Hague's Middle East
Popular uprisings from Cairo to Damascus shook the West's longstanding foreign policy. Edward Stourton asks Foreign Secretary William Hague what the West will do next.
"The eruption of democracy movements across the Middle East and North Africa is, even in its early stages, the most important development of the early 21st century." These were the words of Foreign Secretary William Hague May 2011. Events from Cairo to Benghazi have shaken the very foundations of the Middle East, and with it the West's longstanding friendships with Arab dictators. But what will happen next?
In this week's Analysis, Edward Stourton meets Foreign Secretary Hague and explores the map of the new Middle East as seen from London, Washington and Brussels. Amid the talk of massive economic investment, customs unions, and a newfound support for democratic transition, what will really change in terms of Western relations with the Middle East?
The "Arab Spring" came just as the world began to recover from the 2008 crash -- with oil prices already high. Edward looks at how the economic pressures will shape our policy, and explores divisions within the EU -- with some nations afraid of opening up to the Arab world, while others are pushing for it.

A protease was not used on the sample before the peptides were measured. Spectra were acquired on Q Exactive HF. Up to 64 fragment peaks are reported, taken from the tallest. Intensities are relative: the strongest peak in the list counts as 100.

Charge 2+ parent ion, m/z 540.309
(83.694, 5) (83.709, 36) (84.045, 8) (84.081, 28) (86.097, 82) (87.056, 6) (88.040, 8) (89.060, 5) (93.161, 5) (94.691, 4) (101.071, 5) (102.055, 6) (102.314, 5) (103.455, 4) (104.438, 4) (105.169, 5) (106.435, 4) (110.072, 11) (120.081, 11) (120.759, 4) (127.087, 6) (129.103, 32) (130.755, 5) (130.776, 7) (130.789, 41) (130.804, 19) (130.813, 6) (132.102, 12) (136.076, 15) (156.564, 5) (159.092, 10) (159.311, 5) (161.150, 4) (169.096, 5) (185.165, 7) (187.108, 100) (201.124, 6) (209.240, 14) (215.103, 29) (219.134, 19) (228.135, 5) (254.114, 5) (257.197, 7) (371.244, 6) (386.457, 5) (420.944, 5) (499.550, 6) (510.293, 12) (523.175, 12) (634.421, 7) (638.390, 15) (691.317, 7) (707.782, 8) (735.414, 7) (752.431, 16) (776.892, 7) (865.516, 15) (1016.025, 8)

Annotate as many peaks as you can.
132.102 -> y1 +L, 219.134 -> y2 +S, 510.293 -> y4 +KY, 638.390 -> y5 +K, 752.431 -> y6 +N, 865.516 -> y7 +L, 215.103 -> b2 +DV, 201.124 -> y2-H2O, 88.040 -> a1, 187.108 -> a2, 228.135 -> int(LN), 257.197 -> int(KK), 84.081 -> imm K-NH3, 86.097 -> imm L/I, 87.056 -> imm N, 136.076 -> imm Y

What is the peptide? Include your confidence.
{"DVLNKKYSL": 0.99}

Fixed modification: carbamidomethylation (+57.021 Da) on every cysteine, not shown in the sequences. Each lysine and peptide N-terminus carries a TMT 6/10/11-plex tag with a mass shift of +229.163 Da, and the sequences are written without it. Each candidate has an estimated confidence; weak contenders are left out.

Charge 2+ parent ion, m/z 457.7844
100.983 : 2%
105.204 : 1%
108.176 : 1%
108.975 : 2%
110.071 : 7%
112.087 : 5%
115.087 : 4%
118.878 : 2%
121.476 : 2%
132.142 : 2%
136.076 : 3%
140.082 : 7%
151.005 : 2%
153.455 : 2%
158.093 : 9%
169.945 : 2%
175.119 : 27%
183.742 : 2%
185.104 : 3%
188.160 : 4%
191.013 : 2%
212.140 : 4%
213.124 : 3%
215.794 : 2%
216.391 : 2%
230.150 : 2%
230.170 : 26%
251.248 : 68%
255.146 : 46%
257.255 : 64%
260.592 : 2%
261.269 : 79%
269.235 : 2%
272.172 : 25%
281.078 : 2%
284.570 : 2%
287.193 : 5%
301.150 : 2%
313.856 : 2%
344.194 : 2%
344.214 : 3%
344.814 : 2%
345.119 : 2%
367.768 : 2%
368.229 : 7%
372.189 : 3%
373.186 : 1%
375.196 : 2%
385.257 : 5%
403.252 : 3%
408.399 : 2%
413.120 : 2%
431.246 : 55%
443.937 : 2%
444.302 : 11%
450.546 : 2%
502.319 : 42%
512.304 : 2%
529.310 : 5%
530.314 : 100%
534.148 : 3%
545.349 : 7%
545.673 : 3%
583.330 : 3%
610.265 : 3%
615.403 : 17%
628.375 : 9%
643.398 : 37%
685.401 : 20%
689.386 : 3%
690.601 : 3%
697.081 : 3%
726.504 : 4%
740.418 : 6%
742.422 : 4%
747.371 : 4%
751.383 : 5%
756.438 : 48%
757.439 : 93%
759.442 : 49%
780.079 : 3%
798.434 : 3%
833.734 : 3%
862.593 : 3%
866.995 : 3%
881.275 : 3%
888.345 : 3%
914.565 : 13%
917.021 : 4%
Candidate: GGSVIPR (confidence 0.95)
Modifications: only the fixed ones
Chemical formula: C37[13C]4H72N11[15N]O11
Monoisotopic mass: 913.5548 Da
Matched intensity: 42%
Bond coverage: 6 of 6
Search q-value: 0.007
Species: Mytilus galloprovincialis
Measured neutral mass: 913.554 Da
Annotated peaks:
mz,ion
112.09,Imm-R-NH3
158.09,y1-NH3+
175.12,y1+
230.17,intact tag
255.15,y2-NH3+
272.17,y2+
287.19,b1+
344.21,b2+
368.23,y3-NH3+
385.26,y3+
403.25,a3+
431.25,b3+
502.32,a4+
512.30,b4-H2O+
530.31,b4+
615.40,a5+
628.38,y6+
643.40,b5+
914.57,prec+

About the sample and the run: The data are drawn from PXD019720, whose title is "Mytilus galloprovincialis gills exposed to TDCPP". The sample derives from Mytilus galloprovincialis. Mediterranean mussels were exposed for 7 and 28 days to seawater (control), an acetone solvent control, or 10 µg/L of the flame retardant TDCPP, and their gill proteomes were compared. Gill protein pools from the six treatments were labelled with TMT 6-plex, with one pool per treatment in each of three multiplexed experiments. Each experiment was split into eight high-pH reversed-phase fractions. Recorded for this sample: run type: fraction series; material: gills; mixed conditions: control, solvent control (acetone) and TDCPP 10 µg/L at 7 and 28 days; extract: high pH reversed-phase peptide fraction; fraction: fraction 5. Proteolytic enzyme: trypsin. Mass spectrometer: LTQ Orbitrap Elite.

Support for Israel has long been a cornerstone of Western interests in the region, but recent comments by British leaders and the US President about "1967 borders" have left many in Jerusalem and Tel Aviv seething. In the new Middle East, what future do Britain and the US see for Israel and the Palestinians -- and will it change things enough to make a difference?
Western foreign policy on the Middle East has been through massive convulsions -- from die-hard "realism" that saw close relations with dictators to the "neo-conservatism" that called for the invasion of Iraq. So what is now driving our new vision for the region?